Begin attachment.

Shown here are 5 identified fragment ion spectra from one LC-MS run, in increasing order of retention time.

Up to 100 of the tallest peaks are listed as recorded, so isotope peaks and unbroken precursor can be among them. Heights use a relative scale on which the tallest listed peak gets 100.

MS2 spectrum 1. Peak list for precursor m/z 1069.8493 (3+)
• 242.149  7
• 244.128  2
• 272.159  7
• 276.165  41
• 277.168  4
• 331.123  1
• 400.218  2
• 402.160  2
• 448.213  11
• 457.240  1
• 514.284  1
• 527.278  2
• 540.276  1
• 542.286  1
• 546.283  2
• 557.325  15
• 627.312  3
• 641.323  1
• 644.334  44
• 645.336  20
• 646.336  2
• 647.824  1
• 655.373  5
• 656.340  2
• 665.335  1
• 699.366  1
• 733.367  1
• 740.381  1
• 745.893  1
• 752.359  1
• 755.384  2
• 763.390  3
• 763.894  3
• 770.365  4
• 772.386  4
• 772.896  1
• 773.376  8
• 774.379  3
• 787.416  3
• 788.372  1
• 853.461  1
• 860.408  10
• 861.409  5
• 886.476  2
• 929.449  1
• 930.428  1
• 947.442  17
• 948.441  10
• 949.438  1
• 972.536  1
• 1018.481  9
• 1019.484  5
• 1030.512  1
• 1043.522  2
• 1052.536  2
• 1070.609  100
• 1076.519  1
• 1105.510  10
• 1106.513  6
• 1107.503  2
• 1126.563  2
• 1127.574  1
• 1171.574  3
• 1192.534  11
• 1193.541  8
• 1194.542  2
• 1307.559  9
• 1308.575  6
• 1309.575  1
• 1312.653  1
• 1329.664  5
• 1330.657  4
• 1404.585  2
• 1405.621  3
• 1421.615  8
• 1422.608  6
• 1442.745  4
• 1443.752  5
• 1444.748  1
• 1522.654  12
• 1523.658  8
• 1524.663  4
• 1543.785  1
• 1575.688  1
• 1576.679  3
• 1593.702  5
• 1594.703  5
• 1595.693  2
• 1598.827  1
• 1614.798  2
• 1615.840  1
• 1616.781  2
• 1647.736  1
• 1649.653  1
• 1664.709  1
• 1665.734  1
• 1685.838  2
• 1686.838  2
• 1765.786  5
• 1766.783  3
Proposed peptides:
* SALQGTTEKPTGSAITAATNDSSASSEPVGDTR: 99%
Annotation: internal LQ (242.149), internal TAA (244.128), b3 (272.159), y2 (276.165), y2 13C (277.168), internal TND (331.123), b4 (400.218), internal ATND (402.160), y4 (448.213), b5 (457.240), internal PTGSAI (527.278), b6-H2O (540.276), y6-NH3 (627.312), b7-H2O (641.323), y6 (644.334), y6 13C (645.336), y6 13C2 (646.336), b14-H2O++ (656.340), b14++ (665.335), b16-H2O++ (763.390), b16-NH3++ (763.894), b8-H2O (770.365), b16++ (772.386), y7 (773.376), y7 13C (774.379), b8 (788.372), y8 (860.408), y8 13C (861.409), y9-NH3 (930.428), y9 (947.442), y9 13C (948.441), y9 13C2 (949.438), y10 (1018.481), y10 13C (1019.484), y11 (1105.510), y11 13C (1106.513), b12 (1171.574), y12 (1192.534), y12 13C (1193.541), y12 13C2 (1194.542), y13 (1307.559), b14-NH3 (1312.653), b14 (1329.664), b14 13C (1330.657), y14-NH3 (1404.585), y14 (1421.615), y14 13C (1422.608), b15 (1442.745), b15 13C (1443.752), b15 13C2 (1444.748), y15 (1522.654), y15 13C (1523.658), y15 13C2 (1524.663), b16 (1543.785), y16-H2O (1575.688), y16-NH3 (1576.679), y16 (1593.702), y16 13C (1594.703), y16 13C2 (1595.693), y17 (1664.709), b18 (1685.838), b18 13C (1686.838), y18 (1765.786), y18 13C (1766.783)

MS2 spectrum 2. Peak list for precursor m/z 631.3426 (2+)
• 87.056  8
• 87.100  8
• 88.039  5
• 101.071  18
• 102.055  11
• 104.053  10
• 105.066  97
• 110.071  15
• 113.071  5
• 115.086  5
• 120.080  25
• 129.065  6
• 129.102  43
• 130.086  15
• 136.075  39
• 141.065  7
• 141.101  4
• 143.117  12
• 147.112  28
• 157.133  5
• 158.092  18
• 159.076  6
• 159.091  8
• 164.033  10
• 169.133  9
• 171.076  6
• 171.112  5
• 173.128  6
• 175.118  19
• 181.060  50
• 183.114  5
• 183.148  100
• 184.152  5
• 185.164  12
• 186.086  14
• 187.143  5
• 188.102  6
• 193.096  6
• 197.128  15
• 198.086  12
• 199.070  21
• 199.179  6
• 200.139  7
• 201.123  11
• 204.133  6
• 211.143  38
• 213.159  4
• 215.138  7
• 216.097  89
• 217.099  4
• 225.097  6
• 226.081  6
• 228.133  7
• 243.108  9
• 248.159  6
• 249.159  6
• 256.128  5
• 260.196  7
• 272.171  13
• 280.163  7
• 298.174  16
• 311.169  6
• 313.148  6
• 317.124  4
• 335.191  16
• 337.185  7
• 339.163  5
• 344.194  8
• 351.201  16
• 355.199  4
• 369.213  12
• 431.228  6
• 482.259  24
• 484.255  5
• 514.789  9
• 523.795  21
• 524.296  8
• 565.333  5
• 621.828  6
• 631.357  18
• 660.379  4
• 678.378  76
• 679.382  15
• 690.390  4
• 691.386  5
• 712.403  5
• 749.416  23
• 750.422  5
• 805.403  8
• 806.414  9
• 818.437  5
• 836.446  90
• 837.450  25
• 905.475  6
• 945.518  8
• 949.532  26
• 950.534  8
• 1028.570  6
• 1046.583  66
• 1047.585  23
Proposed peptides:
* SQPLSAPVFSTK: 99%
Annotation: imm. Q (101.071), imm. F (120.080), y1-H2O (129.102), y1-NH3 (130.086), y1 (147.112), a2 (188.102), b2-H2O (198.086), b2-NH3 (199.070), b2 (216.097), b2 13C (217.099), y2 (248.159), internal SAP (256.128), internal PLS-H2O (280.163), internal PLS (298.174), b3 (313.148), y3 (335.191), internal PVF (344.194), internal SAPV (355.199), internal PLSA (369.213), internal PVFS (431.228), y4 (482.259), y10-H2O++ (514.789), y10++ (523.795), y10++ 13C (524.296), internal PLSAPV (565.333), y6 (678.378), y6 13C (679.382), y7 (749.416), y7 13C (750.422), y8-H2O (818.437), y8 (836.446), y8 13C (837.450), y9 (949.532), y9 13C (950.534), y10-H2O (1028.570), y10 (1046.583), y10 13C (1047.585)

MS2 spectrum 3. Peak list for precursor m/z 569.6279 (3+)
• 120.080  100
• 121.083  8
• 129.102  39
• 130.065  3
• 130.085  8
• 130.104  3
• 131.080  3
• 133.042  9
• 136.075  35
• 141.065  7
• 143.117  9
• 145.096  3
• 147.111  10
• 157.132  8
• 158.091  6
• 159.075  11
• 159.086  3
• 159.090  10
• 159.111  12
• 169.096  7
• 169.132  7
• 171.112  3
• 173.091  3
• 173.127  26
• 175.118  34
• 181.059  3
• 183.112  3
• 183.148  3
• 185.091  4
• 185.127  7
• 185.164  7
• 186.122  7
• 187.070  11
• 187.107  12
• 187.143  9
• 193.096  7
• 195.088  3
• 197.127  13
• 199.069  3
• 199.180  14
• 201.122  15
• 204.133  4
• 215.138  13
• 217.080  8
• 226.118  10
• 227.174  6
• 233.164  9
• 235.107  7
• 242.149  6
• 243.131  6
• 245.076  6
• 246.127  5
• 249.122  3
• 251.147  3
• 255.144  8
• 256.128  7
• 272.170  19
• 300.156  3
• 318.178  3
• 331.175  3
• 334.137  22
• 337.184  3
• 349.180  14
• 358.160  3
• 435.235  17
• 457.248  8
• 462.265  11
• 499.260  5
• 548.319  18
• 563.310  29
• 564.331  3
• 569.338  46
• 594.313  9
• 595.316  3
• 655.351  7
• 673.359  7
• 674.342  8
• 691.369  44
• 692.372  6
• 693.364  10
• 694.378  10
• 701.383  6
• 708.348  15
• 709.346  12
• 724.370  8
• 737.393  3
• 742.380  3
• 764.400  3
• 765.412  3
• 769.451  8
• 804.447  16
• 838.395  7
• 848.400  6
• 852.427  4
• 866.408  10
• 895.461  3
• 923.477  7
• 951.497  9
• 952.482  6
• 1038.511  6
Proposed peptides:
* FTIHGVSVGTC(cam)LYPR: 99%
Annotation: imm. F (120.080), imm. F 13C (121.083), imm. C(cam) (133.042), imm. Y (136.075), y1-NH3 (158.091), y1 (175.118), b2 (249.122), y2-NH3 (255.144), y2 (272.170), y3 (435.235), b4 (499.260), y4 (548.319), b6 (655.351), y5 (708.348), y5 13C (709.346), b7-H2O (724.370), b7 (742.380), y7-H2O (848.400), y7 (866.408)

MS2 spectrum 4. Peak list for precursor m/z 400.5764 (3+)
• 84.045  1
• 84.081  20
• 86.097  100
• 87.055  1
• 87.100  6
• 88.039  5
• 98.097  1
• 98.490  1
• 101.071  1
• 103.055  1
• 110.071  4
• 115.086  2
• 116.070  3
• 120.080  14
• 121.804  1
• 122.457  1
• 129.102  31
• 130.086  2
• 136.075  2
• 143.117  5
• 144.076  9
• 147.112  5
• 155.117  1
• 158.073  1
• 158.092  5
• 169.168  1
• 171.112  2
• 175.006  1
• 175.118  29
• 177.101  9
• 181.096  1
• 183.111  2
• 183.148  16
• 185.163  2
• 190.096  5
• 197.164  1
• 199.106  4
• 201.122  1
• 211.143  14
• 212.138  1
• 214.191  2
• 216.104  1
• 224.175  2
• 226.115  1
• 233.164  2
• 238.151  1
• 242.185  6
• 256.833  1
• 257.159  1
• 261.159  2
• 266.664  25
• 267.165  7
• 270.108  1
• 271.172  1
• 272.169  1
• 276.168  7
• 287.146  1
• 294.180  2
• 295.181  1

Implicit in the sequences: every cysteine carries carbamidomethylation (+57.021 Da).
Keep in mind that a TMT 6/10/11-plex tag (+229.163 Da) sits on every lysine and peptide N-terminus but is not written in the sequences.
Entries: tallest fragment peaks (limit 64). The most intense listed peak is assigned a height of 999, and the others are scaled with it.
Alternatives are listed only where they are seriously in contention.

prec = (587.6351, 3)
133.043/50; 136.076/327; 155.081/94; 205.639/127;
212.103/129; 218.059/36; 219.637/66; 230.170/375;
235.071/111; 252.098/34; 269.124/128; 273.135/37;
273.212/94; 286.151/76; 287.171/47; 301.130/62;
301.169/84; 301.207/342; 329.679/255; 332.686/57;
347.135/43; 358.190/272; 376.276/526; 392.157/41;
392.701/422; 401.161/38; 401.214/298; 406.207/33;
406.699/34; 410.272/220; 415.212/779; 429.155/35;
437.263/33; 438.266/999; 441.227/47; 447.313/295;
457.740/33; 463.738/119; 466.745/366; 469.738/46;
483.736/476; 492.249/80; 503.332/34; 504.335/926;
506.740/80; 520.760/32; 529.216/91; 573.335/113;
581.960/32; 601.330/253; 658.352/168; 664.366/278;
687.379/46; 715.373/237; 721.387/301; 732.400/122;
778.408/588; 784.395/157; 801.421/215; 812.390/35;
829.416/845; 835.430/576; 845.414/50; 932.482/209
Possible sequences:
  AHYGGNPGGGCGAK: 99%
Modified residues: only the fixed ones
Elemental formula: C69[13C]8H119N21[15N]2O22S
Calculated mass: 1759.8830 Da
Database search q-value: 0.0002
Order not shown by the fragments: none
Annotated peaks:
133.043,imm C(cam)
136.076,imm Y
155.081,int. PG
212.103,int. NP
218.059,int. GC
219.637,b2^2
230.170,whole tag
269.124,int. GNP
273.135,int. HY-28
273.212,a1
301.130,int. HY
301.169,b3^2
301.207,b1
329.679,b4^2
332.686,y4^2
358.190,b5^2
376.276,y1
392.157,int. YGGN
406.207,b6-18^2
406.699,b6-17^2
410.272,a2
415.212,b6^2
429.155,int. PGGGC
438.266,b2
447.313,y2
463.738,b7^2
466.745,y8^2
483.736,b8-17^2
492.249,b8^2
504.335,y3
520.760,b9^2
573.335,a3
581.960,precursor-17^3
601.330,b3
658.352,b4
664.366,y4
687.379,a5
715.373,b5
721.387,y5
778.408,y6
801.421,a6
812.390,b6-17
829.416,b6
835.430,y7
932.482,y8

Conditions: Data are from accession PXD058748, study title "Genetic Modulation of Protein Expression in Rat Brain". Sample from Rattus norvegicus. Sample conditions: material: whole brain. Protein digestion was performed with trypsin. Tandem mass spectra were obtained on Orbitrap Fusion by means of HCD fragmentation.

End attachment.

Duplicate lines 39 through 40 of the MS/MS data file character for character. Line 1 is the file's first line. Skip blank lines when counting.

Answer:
• 772.896  1
• 773.376  8